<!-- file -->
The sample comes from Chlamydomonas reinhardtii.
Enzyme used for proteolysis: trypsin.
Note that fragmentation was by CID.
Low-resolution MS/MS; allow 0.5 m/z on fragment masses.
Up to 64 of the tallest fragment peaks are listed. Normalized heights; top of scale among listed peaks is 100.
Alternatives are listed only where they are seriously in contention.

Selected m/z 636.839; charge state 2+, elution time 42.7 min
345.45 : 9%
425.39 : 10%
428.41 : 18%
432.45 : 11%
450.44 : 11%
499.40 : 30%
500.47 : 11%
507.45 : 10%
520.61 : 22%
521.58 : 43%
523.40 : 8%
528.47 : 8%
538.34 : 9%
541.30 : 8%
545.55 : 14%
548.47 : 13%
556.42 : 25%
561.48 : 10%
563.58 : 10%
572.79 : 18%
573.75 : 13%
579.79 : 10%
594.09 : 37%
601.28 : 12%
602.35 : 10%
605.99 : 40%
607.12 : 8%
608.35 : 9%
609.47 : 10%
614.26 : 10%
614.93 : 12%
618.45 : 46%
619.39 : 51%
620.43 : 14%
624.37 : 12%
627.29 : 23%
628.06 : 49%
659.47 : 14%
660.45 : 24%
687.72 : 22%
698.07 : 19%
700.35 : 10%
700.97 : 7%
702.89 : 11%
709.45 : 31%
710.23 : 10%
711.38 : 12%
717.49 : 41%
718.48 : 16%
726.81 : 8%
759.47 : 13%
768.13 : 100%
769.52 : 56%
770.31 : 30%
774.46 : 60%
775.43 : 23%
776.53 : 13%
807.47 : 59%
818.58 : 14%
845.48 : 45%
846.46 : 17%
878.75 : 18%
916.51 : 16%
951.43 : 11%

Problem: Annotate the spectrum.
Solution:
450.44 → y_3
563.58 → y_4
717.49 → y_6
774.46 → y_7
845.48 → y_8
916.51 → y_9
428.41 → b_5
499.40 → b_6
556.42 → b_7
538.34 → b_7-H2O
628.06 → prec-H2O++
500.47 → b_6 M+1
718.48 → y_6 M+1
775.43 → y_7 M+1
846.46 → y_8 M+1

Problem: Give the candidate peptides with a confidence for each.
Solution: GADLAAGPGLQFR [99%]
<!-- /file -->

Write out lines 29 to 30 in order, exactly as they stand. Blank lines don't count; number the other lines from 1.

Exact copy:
579.79 : 10%
594.09 : 37%